The combination of screen size and resolution give the MiniBook a pixel density of 283dpi, well within what Apple would deem “Retina” if this was one of its computers. Of course, UI scaling in Windows means that everything can feel a little cramped, but it’s easy enough to get used to.

The colors are rich and well-represented on the display as well. The display is fairly bright, though you may have some difficulty using the MiniBook in direct sunlight. This has more to do with the glossy finish on the screen than brightness.

The touch screen supports 10-point multi-touch. Chuwi also sells a stylus to use with the display, though we didn’t have one handy so we weren’t able to test this.

How is the Keyboard?

The MiniBook 8 has a tiny delete key

I have a feeling the keyboard is going to be the make or break point for most people with the MiniBook 8″. It’s small, and there’s really no getting around that point. Some keys, like the Delete key, are almost absurdly small. On the other hand, it is backlit, which is nice.

I did start to get used to the keyboard after testing the MiniBook for a few days. The only problem is that once I felt comfortable typing on the MiniBook’s keyboard, there was a period of adjustment in going back to standard-size keyboards. I’m a touch typist, but if you aren’t you’ll likely have an easier time.

Fortunately, the keys you’ll use for the majority of your typing aren’t all that small. The Delete key, the split space bar, and the strange location of the Tab key are likely where you’ll run into the most trouble, assuming you do run into trouble.

What About the Pointer?

The MiniBook's navigation module takes some getting used to

The small size of the Chuwi MiniBook 8″ makes equipping it with a standard touchpad impossible. Instead, Chuwi decided to outfit the MiniBook with what it calls a Super Optical Finger Navigation Module.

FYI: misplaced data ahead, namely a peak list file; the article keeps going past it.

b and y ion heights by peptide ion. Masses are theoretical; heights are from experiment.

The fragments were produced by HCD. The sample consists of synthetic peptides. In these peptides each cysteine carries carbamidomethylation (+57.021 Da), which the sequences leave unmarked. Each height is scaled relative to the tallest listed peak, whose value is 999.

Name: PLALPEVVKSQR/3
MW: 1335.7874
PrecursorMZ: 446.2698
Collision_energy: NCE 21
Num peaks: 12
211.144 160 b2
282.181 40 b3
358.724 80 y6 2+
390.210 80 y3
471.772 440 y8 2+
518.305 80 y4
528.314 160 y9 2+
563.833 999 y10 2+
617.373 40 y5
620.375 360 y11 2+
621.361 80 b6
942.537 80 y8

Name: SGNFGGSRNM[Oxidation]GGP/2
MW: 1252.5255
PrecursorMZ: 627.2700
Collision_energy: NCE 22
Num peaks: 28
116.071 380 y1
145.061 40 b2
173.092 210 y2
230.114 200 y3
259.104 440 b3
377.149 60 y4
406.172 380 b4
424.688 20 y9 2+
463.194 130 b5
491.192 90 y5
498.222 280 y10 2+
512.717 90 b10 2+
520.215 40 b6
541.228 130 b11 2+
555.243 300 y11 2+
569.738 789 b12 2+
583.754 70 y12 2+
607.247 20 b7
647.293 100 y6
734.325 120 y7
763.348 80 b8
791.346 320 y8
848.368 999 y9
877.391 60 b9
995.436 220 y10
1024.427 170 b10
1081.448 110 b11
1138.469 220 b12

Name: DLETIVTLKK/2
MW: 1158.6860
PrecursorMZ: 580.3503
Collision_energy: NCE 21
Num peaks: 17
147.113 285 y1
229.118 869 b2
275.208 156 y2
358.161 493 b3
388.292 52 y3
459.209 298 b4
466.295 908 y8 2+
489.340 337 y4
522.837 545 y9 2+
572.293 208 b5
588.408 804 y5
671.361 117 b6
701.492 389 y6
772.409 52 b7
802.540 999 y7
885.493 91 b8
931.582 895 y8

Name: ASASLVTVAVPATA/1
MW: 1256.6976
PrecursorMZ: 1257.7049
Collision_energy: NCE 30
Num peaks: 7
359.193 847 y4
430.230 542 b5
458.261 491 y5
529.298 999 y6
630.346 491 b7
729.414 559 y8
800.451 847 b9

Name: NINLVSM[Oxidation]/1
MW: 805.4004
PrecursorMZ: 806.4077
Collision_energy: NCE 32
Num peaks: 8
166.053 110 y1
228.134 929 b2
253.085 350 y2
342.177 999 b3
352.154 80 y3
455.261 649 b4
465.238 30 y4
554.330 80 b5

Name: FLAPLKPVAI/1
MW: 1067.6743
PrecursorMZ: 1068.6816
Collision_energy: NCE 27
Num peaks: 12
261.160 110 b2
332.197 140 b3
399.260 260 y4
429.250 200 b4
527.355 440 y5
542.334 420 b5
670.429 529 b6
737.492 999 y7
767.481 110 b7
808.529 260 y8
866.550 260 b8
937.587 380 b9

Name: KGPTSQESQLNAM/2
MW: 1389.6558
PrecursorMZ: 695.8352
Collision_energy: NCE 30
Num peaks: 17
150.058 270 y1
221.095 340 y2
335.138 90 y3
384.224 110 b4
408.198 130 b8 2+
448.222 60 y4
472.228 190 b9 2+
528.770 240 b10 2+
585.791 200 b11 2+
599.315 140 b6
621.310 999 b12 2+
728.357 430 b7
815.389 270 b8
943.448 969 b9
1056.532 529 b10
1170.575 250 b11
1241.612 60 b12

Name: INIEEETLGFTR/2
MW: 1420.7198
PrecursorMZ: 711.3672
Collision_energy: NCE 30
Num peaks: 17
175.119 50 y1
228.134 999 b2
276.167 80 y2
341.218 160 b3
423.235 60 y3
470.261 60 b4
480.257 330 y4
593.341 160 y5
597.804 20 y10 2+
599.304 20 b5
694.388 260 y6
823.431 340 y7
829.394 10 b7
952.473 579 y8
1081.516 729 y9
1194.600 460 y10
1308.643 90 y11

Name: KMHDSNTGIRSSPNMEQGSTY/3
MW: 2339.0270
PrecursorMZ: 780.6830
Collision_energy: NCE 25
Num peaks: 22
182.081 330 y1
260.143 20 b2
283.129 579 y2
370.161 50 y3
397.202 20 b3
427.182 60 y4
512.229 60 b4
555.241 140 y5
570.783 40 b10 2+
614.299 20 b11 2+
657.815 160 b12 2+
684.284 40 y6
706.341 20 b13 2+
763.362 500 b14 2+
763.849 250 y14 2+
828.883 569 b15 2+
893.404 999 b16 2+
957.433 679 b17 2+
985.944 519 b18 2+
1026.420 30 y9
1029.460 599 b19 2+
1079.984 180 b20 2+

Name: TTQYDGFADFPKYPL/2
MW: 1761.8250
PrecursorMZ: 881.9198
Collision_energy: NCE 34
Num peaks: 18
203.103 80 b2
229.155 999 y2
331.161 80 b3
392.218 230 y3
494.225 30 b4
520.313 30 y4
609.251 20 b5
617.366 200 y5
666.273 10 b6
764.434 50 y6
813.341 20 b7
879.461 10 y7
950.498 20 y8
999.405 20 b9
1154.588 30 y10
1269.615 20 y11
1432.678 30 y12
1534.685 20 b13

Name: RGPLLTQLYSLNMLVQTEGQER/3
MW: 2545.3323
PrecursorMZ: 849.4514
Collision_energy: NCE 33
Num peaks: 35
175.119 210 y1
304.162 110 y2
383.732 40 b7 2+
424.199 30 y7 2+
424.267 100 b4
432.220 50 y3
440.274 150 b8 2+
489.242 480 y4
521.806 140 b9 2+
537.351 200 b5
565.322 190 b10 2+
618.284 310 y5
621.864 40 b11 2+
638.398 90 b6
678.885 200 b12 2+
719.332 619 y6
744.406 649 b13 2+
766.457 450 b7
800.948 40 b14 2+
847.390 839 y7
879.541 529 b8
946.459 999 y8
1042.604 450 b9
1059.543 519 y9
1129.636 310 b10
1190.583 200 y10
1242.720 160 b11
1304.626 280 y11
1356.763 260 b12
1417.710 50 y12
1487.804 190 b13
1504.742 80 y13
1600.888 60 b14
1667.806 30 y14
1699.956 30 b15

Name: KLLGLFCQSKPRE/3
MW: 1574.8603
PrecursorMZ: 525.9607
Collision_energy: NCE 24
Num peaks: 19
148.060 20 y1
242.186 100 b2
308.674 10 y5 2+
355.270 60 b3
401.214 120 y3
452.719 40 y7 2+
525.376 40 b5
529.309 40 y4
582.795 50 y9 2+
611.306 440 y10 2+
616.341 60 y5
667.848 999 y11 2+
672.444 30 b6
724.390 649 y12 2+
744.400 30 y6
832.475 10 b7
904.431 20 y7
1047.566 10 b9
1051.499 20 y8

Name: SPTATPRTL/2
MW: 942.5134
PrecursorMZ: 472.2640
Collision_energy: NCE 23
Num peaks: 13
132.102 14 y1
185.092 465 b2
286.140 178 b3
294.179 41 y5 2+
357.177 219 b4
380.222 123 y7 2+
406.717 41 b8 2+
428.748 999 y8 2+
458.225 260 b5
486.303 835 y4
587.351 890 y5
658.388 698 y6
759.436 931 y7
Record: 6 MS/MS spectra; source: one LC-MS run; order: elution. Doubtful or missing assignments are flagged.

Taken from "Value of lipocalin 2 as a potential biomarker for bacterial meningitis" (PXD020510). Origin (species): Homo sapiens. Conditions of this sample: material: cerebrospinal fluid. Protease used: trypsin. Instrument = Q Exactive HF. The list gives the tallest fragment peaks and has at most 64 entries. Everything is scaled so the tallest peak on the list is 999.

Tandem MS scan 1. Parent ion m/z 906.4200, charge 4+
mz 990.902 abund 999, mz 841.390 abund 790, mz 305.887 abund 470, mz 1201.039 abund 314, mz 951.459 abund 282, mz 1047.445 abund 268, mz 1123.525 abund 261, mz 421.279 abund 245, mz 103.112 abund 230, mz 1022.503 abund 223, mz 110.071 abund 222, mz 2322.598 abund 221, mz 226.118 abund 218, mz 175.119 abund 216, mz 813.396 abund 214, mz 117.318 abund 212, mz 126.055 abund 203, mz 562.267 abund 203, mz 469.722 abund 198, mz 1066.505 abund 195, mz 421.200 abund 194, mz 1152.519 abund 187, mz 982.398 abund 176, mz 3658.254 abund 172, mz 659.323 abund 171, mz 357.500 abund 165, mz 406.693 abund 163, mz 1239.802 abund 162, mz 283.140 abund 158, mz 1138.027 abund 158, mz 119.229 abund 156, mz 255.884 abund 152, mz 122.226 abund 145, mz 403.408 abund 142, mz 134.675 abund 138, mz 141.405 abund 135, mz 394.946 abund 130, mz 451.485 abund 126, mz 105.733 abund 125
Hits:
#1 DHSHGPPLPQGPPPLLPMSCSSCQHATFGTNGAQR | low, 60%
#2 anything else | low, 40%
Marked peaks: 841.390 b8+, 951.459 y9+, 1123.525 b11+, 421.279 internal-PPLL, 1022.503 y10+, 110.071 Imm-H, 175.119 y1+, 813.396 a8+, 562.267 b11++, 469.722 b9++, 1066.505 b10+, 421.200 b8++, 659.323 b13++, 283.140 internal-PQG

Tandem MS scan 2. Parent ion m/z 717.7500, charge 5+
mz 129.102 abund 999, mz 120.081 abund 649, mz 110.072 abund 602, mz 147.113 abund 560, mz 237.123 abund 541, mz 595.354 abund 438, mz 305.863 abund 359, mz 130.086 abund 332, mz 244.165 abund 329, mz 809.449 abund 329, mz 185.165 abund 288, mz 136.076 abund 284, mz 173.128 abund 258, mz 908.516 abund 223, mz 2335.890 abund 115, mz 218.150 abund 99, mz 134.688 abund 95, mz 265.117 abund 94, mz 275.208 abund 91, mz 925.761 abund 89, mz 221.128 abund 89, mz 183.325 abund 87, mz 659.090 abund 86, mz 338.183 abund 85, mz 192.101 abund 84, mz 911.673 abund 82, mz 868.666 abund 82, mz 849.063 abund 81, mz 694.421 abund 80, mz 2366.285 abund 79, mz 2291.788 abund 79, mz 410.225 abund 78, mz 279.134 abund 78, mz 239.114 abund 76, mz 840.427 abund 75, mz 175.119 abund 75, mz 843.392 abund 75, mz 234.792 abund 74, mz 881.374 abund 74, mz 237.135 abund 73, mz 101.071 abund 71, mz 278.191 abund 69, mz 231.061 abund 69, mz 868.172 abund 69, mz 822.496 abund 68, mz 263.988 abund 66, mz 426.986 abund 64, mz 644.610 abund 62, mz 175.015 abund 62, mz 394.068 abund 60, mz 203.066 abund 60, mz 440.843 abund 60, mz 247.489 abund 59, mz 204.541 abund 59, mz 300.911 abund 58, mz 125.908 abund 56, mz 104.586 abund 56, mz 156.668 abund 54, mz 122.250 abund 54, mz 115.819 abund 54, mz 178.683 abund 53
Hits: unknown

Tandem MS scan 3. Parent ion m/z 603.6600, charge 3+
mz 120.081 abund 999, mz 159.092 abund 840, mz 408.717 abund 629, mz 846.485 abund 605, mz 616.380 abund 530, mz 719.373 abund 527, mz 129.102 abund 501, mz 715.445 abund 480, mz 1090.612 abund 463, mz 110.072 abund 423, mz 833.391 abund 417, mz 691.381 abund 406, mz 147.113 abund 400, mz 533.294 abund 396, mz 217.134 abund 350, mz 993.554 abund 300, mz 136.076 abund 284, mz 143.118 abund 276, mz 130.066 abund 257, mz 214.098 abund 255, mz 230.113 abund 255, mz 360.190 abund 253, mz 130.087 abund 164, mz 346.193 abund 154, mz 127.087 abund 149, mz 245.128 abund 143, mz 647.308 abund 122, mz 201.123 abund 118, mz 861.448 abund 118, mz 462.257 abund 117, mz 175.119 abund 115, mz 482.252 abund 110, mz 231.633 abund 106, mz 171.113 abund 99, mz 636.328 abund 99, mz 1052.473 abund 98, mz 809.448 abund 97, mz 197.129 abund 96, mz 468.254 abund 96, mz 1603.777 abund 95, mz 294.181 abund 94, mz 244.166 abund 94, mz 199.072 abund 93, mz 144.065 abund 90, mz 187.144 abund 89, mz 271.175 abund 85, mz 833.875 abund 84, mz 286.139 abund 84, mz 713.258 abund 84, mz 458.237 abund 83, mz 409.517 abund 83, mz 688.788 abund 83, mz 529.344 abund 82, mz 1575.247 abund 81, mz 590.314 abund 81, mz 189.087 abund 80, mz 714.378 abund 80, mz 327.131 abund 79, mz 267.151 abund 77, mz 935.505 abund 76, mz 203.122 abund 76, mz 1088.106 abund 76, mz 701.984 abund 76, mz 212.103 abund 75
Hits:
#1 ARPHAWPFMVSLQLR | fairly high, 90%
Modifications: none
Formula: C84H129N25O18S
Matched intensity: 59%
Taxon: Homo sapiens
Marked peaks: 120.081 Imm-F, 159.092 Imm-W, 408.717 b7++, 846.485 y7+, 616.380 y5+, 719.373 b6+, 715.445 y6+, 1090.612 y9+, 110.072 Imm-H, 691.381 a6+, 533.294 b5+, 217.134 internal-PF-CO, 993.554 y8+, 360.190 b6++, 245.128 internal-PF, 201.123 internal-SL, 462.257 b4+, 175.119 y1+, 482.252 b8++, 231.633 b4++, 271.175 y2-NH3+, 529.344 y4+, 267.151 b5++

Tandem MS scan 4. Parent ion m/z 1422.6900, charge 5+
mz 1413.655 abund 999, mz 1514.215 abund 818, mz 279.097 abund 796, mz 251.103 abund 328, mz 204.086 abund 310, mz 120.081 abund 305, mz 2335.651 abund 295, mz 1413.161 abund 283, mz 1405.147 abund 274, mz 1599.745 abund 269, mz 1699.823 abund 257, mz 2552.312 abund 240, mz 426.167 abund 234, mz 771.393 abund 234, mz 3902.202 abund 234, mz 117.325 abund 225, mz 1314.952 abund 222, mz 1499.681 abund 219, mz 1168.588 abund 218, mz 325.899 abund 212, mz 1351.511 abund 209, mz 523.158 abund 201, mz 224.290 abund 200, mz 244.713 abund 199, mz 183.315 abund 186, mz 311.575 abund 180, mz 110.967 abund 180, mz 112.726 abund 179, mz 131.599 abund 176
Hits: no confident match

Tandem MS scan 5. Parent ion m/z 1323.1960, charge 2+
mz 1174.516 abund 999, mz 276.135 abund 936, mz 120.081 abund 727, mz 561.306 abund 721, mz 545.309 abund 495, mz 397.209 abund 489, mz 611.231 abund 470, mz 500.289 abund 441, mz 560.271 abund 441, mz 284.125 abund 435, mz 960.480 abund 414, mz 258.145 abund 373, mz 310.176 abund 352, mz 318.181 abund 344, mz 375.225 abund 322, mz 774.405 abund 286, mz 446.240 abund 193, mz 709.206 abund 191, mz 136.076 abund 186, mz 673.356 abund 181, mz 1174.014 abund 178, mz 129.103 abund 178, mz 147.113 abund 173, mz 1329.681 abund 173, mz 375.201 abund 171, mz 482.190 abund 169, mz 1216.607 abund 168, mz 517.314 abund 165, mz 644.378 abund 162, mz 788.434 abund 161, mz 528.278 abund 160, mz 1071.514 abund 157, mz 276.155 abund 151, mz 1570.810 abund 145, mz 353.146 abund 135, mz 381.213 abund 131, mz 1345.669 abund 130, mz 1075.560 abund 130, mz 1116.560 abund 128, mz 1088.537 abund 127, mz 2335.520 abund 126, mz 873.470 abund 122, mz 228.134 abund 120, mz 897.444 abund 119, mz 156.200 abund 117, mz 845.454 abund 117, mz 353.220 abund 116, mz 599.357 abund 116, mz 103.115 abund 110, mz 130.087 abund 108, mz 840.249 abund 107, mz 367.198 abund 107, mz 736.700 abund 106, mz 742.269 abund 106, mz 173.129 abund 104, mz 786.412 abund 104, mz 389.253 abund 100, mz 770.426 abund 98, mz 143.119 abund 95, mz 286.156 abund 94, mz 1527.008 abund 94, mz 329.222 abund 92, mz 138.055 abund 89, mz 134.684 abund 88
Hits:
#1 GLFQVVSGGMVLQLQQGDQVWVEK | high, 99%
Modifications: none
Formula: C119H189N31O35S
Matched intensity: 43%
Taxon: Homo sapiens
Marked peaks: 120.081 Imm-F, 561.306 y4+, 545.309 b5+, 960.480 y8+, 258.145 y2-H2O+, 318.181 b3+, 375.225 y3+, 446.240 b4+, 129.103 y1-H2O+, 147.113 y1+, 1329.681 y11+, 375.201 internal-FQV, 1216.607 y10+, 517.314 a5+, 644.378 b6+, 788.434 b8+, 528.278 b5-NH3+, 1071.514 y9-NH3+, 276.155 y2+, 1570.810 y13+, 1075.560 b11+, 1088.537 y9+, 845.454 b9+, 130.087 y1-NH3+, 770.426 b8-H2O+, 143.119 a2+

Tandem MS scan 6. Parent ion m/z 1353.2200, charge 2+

In practice, this works like a combination of a tiny trackpad with the TrackPoint made famous by IBM ThinkPads. Like the keyboard, using this effectively requires some patience. Once you’ve gotten used to the concept, basic navigation is easy enough.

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Even once you’re used to the navigation module though, it takes a while to feel natural. During my time testing the MiniBook, I never quite felt at home using this. I would have felt more at home using a standard TrackPoint, but that could just be me.

This would be much more of an issue if the MiniBook wasn’t equipped with a touch screen. This makes working with the system much easier and could be partially to blame for why I never got along with the navigation module.


A backlit keyboard at this size and price is nice

Chuwi’s marketing around the MiniBook 8″ makes it clear that this computer should be able to serve as your only PC, should you wish it to. This is a clear difference from the netbooks of old. Those were best used for browsing the web, as the name implied. The MiniBook can do much more.

Our review unit uses the Intel Celeron N4100 processor, while the MiniBook is also available with a Core m3-8100Y. Even though we’re looking at the less powerful model, the computer rarely if ever felt sluggish during standard use.

One worry with smaller computers or even larger laptops is thermal throttling. Fortunately, the MiniBook is equipped with fans to help keep this issue at bay. These fans rarely spun up during normal use, and even with more hardware-intensive tasks, they were never intrusively loud.